As I said, my specialisation and work experiences in accounting and finance made it possible for me to help entrepreneurs make money, but coaching and counselling training equipped me with the knowledge and skills to help people with their life challenges; especially business executives. To remain effective and progressive, I am constantly learning, undertaking trainings, seeking out relevant role models, and learning from field work. For my specialisation in coaching career women, it has helped me because I am a career professional and mother of four. Observing women’s challenges in their careers and relationships and seeing their frustrations and pains made me focus on this delicate group. I firmly believe that a woman can have it all; a successful career, a blissful relationship and a fulfilled life. 

Why did you transit from finance to human resources, and how did this inform your decision to become a coach?
I experienced an eureka moment in 2014 which led to my pivot from finance to human resources. I had looked back on my 13-year journey in finance and felt a gapping vacuum in my heart. My natural gift to help people had been stifled because I had been closeted with costing, budgets and numbers, amongst other internal work ‘politics’. Though my work had an effect on business growth for which I received several accolades over the years, it had little impact on people and their daily life struggles. That career switch gave me increased exposure to employees at my place of work and the opportunity to listen, encourage, advocate for, and counsel them as required. To increase my competence and effectiveness, I joined the globally recognised John Maxwell Coaching training and became certified in 2017.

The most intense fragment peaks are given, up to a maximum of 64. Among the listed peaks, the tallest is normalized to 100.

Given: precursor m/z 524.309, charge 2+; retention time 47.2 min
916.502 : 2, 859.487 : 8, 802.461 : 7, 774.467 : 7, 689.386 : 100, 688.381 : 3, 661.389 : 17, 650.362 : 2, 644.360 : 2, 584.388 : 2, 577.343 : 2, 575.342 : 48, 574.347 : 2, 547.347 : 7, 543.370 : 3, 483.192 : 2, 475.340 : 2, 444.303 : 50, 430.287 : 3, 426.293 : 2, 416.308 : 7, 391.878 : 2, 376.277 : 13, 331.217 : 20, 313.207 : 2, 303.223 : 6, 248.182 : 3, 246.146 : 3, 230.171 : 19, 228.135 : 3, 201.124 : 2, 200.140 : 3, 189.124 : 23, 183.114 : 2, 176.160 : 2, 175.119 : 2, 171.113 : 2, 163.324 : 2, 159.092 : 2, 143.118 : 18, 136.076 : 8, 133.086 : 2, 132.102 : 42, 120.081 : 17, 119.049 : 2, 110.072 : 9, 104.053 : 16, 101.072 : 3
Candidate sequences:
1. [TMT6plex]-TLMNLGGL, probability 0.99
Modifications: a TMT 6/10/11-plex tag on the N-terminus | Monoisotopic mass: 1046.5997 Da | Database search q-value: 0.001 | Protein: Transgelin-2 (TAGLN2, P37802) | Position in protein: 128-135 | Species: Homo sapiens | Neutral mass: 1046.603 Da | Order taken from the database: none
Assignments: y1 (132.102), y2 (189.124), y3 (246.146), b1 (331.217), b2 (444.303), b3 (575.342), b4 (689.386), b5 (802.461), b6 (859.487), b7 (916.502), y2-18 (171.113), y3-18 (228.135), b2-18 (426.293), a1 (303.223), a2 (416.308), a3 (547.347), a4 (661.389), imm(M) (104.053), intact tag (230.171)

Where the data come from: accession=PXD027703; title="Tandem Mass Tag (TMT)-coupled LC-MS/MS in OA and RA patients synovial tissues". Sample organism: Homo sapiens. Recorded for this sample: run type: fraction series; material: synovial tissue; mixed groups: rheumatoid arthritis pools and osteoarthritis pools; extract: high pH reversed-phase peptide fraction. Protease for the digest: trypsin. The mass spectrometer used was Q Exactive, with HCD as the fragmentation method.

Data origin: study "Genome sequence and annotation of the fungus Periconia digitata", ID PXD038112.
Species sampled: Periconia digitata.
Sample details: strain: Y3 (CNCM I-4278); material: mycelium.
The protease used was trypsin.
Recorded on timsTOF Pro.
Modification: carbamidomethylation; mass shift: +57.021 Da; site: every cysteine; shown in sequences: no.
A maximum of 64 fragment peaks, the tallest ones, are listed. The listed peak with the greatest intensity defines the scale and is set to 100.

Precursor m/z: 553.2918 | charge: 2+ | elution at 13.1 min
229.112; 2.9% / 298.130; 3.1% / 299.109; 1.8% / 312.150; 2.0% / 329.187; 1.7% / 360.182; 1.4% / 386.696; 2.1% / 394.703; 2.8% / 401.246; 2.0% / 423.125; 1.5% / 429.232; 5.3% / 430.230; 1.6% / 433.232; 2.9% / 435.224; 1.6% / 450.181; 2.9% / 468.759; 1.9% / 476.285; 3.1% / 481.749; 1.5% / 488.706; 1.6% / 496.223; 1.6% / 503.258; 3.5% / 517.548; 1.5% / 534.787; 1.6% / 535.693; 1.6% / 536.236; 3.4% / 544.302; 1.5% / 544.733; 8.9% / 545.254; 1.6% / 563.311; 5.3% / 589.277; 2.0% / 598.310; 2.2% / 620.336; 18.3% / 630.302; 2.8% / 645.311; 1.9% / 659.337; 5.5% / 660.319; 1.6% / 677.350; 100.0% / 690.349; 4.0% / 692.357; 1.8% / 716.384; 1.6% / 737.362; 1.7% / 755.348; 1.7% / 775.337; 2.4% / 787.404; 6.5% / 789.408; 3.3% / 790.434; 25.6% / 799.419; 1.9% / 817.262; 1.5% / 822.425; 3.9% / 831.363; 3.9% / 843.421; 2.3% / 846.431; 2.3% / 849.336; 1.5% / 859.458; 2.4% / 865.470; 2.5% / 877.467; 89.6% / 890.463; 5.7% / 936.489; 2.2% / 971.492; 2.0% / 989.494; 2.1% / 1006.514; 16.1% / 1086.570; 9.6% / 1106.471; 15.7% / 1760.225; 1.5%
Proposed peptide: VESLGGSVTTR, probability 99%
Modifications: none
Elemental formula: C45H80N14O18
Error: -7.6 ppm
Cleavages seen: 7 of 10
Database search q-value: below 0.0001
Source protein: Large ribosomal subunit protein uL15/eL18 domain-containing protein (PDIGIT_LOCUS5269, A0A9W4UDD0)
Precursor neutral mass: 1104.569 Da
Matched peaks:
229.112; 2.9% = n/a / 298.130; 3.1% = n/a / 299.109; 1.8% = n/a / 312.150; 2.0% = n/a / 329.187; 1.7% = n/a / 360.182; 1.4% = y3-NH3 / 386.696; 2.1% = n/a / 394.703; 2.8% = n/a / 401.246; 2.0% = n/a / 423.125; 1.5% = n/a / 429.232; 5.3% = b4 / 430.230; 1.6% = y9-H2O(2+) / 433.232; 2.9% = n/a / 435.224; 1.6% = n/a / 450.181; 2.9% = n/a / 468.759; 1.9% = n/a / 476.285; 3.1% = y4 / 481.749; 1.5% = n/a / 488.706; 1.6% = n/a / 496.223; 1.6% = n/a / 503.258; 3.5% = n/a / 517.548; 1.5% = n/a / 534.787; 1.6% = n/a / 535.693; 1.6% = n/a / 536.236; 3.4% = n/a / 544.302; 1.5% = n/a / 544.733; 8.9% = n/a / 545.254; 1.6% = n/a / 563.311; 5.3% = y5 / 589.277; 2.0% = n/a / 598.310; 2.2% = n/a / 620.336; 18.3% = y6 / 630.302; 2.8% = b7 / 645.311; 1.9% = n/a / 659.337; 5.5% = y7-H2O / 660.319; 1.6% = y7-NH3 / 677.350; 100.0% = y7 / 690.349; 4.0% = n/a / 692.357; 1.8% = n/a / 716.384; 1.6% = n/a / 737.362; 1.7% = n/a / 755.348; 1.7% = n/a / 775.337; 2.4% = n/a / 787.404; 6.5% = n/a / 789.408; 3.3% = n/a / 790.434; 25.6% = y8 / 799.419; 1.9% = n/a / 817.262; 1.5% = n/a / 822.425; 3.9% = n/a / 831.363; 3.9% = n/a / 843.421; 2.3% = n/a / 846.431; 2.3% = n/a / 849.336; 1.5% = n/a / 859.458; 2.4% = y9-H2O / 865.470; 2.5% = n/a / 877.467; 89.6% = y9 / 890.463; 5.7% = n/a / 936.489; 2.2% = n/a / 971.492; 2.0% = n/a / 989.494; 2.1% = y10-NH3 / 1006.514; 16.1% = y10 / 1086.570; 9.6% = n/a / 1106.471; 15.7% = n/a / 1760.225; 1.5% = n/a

In your over two decades in the corporate world, how have you evolved?
I have grown from a customer service representative to a senior HR executive and the first female President of the staff cooperative. As a younger staff, I observed my bosses and have now grown and learnt leadership by experience. I have since adopted the good qualities from each leader, and determined not to ever exhibit the toxic and demotivating traits exhibited by each boss. The tipping point was when I ‘stumbled’ into entrepreneurship and counseling. Since then, my growth, influence and impact have been exponential. My evolution process as an employee and finally to an entrepreneur has greatly shaped the woman I am today. 

Have you experienced any difficult periods in your career and were you able to pull through?